Third, is to create a sense of community with you directly, the professor. One great feature of Turnitin is to be able to record voice feedback. When students can't see their professor face to face, only seeing written comments on everything can be confusing. By using other media and giving verbal feedback can also maintain that sense of community and presence. It helps underline the idea that there is an actual person on the other side of the screen. LCC has a reputation for building relationships and you can do that with online education as well. It just looks a little bit different. Again, I think the three key things are being organized with your communication, creating a sense of community within the class and student body on your available resources and then creating a sense of community with you, the professor, as you give feedback for students and help them move through the process.
You both are advisors to thesis students this year. What are some of the challenges that thesis students are going to face closer to the end of the semester and where should they find the motivation to keep working on their projects?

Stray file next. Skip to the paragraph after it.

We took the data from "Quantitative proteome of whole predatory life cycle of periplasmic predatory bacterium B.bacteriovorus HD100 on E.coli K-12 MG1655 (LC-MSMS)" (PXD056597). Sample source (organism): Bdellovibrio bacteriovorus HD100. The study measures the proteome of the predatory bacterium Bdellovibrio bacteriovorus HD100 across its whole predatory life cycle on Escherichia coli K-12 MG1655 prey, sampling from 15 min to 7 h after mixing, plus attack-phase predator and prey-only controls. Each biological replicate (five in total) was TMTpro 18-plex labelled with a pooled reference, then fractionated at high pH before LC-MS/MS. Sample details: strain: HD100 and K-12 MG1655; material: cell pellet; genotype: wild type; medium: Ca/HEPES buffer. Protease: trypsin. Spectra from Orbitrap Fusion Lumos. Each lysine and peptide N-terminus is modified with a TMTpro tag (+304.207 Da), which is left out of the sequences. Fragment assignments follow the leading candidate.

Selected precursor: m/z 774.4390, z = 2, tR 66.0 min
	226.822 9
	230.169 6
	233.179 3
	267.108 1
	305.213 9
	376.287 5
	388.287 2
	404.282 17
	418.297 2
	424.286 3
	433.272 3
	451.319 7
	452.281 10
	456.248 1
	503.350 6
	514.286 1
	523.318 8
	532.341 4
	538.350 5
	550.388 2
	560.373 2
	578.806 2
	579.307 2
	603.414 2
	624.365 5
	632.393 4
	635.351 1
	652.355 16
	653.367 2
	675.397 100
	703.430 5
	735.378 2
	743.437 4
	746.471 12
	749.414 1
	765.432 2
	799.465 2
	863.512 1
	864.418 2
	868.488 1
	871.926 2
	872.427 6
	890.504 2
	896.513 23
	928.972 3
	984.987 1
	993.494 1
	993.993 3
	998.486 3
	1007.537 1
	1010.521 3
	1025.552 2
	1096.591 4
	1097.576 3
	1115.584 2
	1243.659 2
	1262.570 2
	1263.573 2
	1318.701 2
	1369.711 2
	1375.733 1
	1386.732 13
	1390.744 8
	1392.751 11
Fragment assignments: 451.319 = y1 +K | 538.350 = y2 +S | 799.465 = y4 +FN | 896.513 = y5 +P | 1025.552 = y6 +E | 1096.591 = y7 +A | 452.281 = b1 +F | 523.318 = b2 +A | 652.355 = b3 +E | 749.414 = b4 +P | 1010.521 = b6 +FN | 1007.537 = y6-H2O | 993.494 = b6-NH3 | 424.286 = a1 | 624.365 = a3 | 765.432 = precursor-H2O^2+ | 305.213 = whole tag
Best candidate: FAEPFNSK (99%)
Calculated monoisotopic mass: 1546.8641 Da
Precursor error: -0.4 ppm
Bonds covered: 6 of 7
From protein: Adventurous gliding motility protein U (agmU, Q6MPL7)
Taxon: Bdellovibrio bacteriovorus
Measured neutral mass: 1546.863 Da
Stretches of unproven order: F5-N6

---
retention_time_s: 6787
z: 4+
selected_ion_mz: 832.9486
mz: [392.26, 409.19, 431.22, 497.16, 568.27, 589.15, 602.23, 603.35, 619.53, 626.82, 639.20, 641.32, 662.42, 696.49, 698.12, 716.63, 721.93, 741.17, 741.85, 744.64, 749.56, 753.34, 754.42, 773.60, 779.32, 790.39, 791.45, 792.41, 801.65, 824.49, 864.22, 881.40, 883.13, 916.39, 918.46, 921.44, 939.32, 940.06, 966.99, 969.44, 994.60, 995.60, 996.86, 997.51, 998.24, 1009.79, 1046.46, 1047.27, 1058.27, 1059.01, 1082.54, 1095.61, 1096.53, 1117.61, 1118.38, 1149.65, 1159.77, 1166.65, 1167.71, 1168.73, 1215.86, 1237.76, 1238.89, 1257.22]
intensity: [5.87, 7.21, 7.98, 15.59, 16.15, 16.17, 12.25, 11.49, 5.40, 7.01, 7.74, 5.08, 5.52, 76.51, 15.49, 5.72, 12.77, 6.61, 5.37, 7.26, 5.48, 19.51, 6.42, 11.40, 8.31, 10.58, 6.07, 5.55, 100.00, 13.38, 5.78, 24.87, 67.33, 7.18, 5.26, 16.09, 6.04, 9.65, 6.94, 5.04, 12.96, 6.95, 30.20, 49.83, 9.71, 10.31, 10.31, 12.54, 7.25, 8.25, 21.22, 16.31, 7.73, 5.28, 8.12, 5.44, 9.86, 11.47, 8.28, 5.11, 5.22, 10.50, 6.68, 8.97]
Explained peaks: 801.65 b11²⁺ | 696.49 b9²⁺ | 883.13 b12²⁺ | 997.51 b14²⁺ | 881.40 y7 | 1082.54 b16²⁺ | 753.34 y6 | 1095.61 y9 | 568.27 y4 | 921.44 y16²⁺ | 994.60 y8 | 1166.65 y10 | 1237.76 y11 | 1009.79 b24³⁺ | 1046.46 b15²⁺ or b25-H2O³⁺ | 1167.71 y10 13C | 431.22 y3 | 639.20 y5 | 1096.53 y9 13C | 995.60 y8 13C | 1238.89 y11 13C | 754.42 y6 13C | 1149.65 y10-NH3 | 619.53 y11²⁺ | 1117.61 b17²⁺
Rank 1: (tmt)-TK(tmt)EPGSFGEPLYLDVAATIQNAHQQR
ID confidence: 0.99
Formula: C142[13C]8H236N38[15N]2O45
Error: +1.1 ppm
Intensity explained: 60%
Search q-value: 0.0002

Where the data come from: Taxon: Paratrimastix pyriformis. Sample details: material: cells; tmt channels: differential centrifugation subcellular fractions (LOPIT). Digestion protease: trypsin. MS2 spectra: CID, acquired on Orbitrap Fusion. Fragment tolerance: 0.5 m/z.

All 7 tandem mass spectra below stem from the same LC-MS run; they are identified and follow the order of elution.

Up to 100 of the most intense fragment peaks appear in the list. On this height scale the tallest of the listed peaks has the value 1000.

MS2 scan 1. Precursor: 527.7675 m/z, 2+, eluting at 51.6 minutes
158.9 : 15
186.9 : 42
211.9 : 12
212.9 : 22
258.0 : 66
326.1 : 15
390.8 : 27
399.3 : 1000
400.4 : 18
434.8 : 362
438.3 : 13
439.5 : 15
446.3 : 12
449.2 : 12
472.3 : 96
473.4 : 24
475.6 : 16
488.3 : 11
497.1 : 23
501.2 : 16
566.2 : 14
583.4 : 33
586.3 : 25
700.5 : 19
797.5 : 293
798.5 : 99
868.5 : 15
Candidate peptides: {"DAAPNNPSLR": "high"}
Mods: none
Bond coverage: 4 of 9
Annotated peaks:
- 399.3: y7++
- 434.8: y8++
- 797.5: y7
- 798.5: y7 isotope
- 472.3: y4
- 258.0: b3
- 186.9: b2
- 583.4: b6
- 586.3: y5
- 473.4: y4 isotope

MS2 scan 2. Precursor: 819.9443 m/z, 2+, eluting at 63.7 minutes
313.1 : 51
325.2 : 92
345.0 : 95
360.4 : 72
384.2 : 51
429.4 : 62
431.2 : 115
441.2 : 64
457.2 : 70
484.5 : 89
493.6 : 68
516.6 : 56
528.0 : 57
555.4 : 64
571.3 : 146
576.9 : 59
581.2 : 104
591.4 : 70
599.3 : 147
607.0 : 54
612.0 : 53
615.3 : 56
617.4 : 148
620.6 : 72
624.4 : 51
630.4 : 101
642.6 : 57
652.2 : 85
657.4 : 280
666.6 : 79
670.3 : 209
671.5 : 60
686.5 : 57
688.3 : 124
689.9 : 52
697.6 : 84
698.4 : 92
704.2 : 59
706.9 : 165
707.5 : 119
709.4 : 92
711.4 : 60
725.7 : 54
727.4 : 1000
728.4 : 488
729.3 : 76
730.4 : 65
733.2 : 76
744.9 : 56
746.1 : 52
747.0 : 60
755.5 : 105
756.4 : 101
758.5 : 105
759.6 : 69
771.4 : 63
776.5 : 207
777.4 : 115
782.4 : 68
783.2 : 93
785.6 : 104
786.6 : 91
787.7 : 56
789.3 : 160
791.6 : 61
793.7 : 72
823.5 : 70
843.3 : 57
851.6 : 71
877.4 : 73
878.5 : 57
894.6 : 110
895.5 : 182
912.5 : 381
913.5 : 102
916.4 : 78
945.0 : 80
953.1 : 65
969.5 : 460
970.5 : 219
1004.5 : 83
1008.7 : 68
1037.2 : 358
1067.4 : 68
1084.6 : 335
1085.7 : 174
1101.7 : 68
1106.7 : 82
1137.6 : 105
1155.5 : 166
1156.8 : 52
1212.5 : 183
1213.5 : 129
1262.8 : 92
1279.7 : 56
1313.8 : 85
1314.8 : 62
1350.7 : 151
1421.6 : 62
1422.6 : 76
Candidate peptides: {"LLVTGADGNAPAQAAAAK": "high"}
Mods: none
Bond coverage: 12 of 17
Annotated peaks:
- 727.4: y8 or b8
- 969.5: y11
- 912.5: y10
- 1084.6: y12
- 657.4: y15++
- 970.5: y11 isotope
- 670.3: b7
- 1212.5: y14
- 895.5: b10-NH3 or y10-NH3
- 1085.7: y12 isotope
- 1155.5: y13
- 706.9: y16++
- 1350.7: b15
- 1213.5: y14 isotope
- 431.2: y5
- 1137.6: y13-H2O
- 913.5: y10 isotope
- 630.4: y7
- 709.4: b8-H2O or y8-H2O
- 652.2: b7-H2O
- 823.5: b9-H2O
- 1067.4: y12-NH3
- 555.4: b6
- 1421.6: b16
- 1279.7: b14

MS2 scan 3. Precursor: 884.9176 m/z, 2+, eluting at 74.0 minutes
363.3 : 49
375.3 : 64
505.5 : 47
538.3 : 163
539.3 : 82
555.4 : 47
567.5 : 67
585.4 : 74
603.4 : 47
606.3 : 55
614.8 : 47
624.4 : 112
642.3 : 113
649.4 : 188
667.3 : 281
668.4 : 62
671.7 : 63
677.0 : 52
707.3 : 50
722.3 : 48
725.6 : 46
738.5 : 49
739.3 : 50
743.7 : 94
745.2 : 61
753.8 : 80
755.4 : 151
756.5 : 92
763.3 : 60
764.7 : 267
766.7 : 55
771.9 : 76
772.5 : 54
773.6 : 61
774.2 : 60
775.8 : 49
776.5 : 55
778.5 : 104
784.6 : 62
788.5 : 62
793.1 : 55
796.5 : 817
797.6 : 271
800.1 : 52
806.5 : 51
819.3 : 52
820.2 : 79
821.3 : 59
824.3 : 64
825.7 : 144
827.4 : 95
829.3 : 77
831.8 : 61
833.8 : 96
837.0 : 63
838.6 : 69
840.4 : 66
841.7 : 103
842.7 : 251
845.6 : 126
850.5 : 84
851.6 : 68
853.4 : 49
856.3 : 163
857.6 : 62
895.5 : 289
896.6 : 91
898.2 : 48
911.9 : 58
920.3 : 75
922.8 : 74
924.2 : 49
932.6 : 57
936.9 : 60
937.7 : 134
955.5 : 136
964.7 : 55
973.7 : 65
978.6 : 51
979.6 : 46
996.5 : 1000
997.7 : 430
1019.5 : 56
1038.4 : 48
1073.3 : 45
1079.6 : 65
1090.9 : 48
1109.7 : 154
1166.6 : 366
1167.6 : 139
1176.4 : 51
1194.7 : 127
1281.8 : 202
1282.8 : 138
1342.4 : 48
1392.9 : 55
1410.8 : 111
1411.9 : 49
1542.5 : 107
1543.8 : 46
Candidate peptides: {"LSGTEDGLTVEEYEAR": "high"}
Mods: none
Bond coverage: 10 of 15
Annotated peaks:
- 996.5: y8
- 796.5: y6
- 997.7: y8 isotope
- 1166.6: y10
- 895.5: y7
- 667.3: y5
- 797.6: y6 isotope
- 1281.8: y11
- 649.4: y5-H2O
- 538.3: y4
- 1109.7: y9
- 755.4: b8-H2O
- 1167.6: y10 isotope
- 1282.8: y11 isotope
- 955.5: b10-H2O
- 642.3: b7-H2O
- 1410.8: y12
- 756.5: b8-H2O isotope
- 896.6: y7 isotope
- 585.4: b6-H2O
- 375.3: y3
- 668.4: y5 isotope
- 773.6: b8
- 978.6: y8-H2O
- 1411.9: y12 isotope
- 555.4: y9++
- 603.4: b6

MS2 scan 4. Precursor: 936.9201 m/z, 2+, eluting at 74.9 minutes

Charity: We will still have weekly meetings as we did before, but that might be in a different format. We might both be logged on to the Google doc at the same time and be commenting back and forth, or doing a video call to discuss face to face. There are numerous ways to maintain a routine. This is going to be a time for students to learn some self-direction, which can be kind of scary when it comes to a thesis. Establishing a routine and knowing that once a week, we will meet and talk through their progress will give a sense of security.
Andrew: In addition to being a thesis advisor, I am also a thesis course instructor for Communication majors. The three things that I would want to communicate with thesis students are the following. First, students should really be in the analysis and composition mode for their thesis work, meaning you have all the raw data. You have already presented your proposal for how you are going to analyze the data. Now, you are in the analyzing phase of the data you have already collected, whether that is analyzing a speech according to the methodology that you selected or whether that is analyzing the results of an experiment according to these statistical tools.
Second, stay on schedule. I always recommend that students spend half an hour to an hour per day writing their thesis. It is going to be particularly important at this time that you put limitations on your thesis work. It is better to work consistently and gradually with a scheduled time on your thesis, rather than spend five hours at a time working on it, and then burning out.